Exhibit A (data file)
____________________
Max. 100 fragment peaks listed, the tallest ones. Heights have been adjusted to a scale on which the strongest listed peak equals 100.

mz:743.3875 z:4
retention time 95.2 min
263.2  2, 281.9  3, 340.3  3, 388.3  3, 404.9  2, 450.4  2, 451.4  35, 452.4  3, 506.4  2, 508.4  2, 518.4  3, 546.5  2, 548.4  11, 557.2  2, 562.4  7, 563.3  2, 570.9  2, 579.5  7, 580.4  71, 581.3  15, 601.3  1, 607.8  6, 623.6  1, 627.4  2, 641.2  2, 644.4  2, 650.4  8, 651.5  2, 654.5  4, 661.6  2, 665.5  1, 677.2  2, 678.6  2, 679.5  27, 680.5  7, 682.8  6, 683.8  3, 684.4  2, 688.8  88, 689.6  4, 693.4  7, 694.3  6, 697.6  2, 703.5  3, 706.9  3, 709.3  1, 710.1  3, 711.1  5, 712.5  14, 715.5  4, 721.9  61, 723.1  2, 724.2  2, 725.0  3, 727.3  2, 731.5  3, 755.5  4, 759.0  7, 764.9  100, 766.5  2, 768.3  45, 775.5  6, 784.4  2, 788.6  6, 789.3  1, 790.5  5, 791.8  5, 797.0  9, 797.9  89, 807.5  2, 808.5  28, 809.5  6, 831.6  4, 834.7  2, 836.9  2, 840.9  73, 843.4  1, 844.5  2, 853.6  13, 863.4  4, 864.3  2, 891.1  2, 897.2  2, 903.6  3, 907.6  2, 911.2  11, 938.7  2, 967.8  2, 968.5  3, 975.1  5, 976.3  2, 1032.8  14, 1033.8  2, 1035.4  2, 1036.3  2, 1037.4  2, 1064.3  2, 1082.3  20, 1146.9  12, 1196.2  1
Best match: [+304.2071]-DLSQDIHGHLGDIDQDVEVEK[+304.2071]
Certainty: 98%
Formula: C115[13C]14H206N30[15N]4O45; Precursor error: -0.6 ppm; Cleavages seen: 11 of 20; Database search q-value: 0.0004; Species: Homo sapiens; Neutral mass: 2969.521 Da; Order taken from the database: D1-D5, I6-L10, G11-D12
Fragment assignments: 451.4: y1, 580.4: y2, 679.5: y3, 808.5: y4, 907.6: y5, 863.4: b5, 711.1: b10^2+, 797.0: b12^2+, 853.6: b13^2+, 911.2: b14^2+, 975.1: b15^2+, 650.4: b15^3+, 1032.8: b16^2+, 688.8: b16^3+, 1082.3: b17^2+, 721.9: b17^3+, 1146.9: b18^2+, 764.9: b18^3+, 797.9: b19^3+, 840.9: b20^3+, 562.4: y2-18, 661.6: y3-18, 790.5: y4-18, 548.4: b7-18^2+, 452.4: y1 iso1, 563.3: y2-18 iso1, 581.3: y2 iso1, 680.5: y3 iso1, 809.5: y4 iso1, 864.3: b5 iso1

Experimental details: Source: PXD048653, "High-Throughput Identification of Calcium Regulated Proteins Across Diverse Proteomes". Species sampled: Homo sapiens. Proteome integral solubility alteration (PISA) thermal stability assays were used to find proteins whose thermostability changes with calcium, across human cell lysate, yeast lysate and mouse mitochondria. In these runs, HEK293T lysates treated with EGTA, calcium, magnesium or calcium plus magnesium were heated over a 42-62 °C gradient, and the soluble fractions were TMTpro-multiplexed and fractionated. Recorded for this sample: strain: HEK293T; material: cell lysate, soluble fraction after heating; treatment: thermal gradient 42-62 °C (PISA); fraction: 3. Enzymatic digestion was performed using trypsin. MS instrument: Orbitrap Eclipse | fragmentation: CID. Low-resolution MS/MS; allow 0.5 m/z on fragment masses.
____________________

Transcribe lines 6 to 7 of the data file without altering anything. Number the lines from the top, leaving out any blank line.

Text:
Certainty: 98%
Formula: C115[13C]14H206N30[15N]4O45; Precursor error: -0.6 ppm; Cleavages seen: 11 of 20; Database search q-value: 0.0004; Species: Homo sapiens; Neutral mass: 2969.521 Da; Order taken from the database: D1-D5, I6-L10, G11-D12